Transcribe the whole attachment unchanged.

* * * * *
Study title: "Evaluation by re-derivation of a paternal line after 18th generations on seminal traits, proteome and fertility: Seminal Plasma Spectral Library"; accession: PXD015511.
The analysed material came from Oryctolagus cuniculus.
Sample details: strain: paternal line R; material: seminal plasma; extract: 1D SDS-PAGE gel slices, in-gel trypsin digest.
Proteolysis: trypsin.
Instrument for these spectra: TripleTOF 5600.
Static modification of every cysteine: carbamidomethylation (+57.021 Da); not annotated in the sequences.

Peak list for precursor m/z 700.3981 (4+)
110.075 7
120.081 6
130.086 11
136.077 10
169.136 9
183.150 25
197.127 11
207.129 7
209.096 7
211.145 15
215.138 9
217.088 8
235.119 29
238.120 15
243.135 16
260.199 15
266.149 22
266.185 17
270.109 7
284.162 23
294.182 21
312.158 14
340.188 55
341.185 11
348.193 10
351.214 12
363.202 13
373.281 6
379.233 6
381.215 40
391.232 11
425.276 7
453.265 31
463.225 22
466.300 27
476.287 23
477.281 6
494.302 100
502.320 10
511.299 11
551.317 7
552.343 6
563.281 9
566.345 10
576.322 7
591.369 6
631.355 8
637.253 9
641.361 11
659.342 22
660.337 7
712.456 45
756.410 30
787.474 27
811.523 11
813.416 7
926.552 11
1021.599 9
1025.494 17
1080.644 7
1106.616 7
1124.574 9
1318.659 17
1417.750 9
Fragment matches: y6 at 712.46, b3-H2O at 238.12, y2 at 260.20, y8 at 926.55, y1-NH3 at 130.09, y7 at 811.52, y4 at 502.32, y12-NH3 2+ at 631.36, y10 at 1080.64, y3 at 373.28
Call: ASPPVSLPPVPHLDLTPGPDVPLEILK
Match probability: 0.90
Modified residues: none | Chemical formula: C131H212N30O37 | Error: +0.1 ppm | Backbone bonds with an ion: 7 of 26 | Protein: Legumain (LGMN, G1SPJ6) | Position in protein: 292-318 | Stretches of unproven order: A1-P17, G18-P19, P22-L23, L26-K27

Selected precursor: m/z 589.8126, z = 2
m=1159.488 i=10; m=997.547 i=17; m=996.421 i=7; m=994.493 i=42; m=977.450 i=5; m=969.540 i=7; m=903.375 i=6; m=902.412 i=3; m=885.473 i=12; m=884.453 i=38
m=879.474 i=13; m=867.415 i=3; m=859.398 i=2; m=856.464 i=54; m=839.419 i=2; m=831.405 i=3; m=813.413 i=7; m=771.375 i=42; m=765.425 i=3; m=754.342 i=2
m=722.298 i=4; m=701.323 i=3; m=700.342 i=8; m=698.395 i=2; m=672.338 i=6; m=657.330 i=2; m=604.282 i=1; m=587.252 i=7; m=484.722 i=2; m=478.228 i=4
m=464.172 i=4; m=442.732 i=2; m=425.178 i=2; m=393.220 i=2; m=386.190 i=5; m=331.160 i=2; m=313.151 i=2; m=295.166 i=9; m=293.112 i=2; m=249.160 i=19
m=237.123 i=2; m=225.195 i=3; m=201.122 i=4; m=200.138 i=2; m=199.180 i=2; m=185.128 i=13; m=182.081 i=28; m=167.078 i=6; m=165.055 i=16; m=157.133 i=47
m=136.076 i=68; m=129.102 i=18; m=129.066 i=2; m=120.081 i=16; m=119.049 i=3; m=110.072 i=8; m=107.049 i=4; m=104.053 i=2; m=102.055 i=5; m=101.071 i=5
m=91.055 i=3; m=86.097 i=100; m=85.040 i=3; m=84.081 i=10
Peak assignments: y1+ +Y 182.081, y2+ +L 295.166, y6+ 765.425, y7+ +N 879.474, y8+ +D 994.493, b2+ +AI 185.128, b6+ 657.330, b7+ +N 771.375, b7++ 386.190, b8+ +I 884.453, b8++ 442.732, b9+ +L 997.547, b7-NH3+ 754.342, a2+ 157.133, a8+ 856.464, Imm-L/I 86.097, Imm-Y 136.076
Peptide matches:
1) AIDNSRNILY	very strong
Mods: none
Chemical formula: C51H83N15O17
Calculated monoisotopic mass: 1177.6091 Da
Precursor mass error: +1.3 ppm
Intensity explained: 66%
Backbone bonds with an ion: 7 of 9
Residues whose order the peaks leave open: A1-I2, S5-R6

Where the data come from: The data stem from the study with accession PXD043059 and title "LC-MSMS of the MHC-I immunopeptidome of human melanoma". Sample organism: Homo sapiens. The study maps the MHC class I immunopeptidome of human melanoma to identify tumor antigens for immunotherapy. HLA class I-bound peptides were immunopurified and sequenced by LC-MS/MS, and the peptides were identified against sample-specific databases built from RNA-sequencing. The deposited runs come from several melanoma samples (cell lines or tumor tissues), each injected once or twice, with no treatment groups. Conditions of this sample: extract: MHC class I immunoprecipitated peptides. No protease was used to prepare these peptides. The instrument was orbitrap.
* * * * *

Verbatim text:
Study title: "Evaluation by re-derivation of a paternal line after 18th generations on seminal traits, proteome and fertility: Seminal Plasma Spectral Library"; accession: PXD015511.
The analysed material came from Oryctolagus cuniculus.
Sample details: strain: paternal line R; material: seminal plasma; extract: 1D SDS-PAGE gel slices, in-gel trypsin digest.
Proteolysis: trypsin.
Instrument for these spectra: TripleTOF 5600.
Static modification of every cysteine: carbamidomethylation (+57.021 Da); not annotated in the sequences.

Peak list for precursor m/z 700.3981 (4+)
110.075 7
120.081 6
130.086 11
136.077 10
169.136 9
183.150 25
197.127 11
207.129 7
209.096 7
211.145 15
215.138 9
217.088 8
235.119 29
238.120 15
243.135 16
260.199 15
266.149 22
266.185 17
270.109 7
284.162 23
294.182 21
312.158 14
340.188 55
341.185 11
348.193 10
351.214 12
363.202 13
373.281 6
379.233 6
381.215 40
391.232 11
425.276 7
453.265 31
463.225 22
466.300 27
476.287 23
477.281 6
494.302 100
502.320 10
511.299 11
551.317 7
552.343 6
563.281 9
566.345 10
576.322 7
591.369 6
631.355 8
637.253 9
641.361 11
659.342 22
660.337 7
712.456 45
756.410 30
787.474 27
811.523 11
813.416 7
926.552 11
1021.599 9
1025.494 17
1080.644 7
1106.616 7
1124.574 9
1318.659 17
1417.750 9
Fragment matches: y6 at 712.46, b3-H2O at 238.12, y2 at 260.20, y8 at 926.55, y1-NH3 at 130.09, y7 at 811.52, y4 at 502.32, y12-NH3 2+ at 631.36, y10 at 1080.64, y3 at 373.28
Call: ASPPVSLPPVPHLDLTPGPDVPLEILK
Match probability: 0.90
Modified residues: none | Chemical formula: C131H212N30O37 | Error: +0.1 ppm | Backbone bonds with an ion: 7 of 26 | Protein: Legumain (LGMN, G1SPJ6) | Position in protein: 292-318 | Stretches of unproven order: A1-P17, G18-P19, P22-L23, L26-K27

Selected precursor: m/z 589.8126, z = 2
m=1159.488 i=10; m=997.547 i=17; m=996.421 i=7; m=994.493 i=42; m=977.450 i=5; m=969.540 i=7; m=903.375 i=6; m=902.412 i=3; m=885.473 i=12; m=884.453 i=38
m=879.474 i=13; m=867.415 i=3; m=859.398 i=2; m=856.464 i=54; m=839.419 i=2; m=831.405 i=3; m=813.413 i=7; m=771.375 i=42; m=765.425 i=3; m=754.342 i=2
m=722.298 i=4; m=701.323 i=3; m=700.342 i=8; m=698.395 i=2; m=672.338 i=6; m=657.330 i=2; m=604.282 i=1; m=587.252 i=7; m=484.722 i=2; m=478.228 i=4
m=464.172 i=4; m=442.732 i=2; m=425.178 i=2; m=393.220 i=2; m=386.190 i=5; m=331.160 i=2; m=313.151 i=2; m=295.166 i=9; m=293.112 i=2; m=249.160 i=19
m=237.123 i=2; m=225.195 i=3; m=201.122 i=4; m=200.138 i=2; m=199.180 i=2; m=185.128 i=13; m=182.081 i=28; m=167.078 i=6; m=165.055 i=16; m=157.133 i=47
m=136.076 i=68; m=129.102 i=18; m=129.066 i=2; m=120.081 i=16; m=119.049 i=3; m=110.072 i=8; m=107.049 i=4; m=104.053 i=2; m=102.055 i=5; m=101.071 i=5
m=91.055 i=3; m=86.097 i=100; m=85.040 i=3; m=84.081 i=10
Peak assignments: y1+ +Y 182.081, y2+ +L 295.166, y6+ 765.425, y7+ +N 879.474, y8+ +D 994.493, b2+ +AI 185.128, b6+ 657.330, b7+ +N 771.375, b7++ 386.190, b8+ +I 884.453, b8++ 442.732, b9+ +L 997.547, b7-NH3+ 754.342, a2+ 157.133, a8+ 856.464, Imm-L/I 86.097, Imm-Y 136.076
Peptide matches:
1) AIDNSRNILY	very strong
Mods: none
Chemical formula: C51H83N15O17
Calculated monoisotopic mass: 1177.6091 Da
Precursor mass error: +1.3 ppm
Intensity explained: 66%
Backbone bonds with an ion: 7 of 9
Residues whose order the peaks leave open: A1-I2, S5-R6

Where the data come from: The data stem from the study with accession PXD043059 and title "LC-MSMS of the MHC-I immunopeptidome of human melanoma". Sample organism: Homo sapiens. The study maps the MHC class I immunopeptidome of human melanoma to identify tumor antigens for immunotherapy. HLA class I-bound peptides were immunopurified and sequenced by LC-MS/MS, and the peptides were identified against sample-specific databases built from RNA-sequencing. The deposited runs come from several melanoma samples (cell lines or tumor tissues), each injected once or twice, with no treatment groups. Conditions of this sample: extract: MHC class I immunoprecipitated peptides. No protease was used to prepare these peptides. The instrument was orbitrap.